Wall Street will try to shake off its housing induced malaise on Wednesday, with the help of some good earnings news from the tech world. But key inflation and housing data and another batch of major earnings before the bell will be play a big role in deciding the course for stocks.
Today we have a case of foreigners pulling the rip cord, and Treasury Secretary Hank Paulson stating the obvious: Housing stinks and it's getting worse. Foreigner investors in August dumped U.S. stocks at a rate nearly four times greater than in any other one month period.
Treasury Secretary Henry Paulson warned that the housing correction would continue to hurt the economy and financial markets and called for assistance for homeowners.
I rushed into work this morning, after massive flight delays getting back from Michigan last night, because I was eager to hear what the Treasury Secretary and our nation's top mortgage lenders had accomplished in the struggle to save thousands of cash-strapped mortgage borrowers.
Treasury Secretary Henry Paulson announced a new initiative under which major mortgage servicers, mortgage counselors, government officials and non-profit groups will coordinate their efforts to help struggling borrowers restructure their mortgage payments and stay in their homes.
Federal Chairman Ben Bernanke told Congress the credit crisis has created "significant market stress" and offered fresh assurances that regulators would take steps to curb fallout from the mortgage mess.
Paulson, in a letter to congressional leaders, urged quick Senate approval of a bill that would increase U.S. borrowing authority by $850 billion and reduce chances uncertainty over federal funding would exacerbate financial market turmoil.
Even if the Fed cuts interest rates on Tuesday, as most expect, stocks aren't likely to show much enthusiasm. The reason: credit market jitters probably won't subside soon, as Treasury Secretary Henry Paulson acknowledged to CNBC.
Treasury Secretary Henry Paulson told CNBC Friday that it will take time to work through the problems contributing to current financial market turmoil but expressed confidence U.S. growth will not be derailed.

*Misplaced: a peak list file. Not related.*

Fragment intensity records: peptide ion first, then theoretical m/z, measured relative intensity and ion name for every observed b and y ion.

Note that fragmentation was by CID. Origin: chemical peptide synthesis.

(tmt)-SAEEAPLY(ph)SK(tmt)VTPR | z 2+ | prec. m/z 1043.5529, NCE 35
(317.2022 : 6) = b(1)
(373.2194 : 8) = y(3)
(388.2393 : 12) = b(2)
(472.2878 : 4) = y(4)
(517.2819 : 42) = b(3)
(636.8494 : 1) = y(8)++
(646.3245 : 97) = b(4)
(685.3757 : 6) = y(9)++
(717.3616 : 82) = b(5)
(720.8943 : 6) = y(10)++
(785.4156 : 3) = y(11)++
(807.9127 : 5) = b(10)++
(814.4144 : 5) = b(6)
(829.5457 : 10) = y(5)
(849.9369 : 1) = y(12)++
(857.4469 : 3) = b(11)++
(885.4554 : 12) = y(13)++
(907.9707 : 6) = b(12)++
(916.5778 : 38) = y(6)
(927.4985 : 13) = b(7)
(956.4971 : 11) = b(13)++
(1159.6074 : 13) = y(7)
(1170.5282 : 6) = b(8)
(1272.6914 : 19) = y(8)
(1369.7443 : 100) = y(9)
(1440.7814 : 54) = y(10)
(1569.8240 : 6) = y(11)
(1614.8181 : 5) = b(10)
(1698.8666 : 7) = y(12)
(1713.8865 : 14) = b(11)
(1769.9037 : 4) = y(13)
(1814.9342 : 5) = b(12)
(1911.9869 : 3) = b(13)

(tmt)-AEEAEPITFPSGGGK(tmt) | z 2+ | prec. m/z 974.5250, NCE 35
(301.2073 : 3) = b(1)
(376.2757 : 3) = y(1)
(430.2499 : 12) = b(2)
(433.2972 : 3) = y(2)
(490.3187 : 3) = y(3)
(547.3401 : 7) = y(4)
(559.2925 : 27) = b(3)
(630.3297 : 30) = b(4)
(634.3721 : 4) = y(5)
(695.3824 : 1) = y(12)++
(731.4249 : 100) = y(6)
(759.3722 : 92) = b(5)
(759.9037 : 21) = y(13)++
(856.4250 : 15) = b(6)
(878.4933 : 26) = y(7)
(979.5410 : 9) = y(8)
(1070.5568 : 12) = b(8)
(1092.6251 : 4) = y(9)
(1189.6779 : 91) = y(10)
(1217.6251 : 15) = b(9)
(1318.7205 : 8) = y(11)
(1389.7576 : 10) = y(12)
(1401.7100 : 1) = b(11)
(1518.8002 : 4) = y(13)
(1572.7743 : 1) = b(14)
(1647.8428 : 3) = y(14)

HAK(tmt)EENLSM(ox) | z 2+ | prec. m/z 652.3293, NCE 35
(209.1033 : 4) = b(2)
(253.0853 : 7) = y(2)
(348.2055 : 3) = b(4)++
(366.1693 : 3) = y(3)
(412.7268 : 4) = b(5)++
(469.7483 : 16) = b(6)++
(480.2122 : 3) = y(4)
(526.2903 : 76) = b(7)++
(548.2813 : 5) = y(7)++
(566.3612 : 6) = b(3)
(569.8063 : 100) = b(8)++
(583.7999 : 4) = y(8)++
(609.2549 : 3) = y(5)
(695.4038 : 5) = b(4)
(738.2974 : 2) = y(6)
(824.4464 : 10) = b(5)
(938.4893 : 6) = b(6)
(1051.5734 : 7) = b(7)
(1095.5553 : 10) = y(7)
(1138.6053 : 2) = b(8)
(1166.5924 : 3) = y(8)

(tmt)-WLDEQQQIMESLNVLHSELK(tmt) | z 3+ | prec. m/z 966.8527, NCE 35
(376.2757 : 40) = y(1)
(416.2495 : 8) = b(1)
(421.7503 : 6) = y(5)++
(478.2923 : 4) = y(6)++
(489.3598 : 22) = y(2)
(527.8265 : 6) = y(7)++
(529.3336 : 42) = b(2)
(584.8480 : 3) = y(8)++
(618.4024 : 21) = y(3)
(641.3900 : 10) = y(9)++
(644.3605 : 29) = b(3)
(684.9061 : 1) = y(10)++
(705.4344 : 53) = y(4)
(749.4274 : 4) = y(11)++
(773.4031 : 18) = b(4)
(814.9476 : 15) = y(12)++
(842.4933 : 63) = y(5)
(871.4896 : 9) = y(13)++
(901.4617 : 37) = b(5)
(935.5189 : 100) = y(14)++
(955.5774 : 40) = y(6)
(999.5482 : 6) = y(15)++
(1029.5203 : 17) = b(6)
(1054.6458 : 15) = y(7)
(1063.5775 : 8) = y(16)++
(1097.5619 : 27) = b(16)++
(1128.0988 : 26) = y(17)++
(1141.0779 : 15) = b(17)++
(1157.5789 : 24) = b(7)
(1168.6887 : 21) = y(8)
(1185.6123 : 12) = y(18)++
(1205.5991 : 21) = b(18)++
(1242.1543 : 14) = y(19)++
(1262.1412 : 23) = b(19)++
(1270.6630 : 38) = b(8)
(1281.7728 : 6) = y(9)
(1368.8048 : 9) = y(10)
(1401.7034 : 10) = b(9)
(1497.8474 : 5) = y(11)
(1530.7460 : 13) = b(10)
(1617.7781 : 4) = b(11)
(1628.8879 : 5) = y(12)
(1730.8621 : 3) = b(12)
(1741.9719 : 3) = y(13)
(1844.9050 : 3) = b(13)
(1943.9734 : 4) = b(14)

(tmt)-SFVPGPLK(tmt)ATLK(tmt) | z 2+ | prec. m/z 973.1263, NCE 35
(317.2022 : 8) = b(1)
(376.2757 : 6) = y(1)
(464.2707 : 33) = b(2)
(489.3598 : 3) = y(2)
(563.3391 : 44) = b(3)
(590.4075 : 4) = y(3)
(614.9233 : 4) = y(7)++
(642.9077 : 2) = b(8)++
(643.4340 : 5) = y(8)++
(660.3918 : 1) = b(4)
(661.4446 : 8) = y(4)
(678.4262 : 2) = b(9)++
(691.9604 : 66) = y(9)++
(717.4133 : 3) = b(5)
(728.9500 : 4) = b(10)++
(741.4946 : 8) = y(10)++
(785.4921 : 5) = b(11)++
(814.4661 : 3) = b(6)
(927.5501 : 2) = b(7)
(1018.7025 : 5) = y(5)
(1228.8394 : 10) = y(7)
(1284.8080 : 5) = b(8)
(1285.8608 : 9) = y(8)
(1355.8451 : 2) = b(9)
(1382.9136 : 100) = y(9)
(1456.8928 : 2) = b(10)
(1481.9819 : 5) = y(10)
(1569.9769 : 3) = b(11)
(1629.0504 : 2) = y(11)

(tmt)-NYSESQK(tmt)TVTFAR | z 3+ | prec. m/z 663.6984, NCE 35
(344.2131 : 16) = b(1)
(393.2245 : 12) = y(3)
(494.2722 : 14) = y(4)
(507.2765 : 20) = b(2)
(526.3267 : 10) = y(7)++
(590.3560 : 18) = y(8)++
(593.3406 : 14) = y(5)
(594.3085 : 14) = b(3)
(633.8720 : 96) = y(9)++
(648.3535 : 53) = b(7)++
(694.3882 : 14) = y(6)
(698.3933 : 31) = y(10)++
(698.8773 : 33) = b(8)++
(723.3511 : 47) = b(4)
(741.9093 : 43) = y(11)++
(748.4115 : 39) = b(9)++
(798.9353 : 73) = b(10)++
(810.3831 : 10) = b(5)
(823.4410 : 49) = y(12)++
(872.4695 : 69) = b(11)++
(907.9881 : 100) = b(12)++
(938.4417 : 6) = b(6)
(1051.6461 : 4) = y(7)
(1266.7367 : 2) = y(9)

U.S. Treasury Secretary Henry Paulson said on Wednesday a recovery in the subprime mortgage market will be slowed by a wave of interest rate resets and urged lenders to help troubled borrowers.
I have to admit I don’t know much about our nation’s Treasury Secretary. I do know that he followed orders from his boss today, and met with some of the country’s largest mortgage lenders. It’s all part of President Bush’s “Foreclosure Avoidance Initiative,” that he announced less than two weeks ago.
Wall Street prepares for lift off on the opening amid calmer credit markets, higher world stock markets and some merger news. European stock markets are comfortably higher, and Asia closed higher though Japan stocks were flat on the rising yen.
The following is the unofficial transcript of a CNBC interview with Treasury Secretary Henry Paulson on CNBC's "Squawk on the Street" today at 9:00 AM ET.
Treasury Secretary Henry Paulson attempted to soothe jittery investors on Tuesday, insisting the United States will safely get through a spreading credit crisis that has unhinged Wall Street.
Stock traders will be looking over their shoulders at the credit markets as a furious flight to quality into Treasuries keeps the pressure on stocks prices. For now, stock futures are higher and look set for a firmer opening.
It's been easy over the last few months to feel a bit sorry for Hank Paulson. He left Goldman Sachs, reluctantly, to lead President Bush's second-term Treasury in the belief that his skills might help solve two thorny problems: deteriorating political sentiment toward China's rising economic might, and the long-term insolvency of the U.S. entitlement programs as the Baby Boom generation heads toward retirement.
A bruising selloff in world stock markets is about to extract more pain on Wall Street, where stock index futures are pointing to a sharply lower opening.
U.S. Treasury Secretary Henry Paulson said the turmoil in global markets will exact a penalty on U.S. growth but the financial system and economy was strong enough to withstand it without provoking a recession.
The revelation that a unit of French bank BNP Paribas temporarily suspended three of its funds injected new fear into the markets, driving global stock sharply lower and casting a fresh chill across credit markets. The market fallout from BNP has reignited market speculation that the Fed will move to cut rates sooner, rather than later.
Treasury Secretary Hank Paulson told CNBC that the U.S. economy remains healthy but troubles in the housing market may take some time to play out. Paulson also said he was not concerned with a recent report suggesting China may retaliate economically if the U.S. imposes trade sanctions to force a revaluation of the yuan.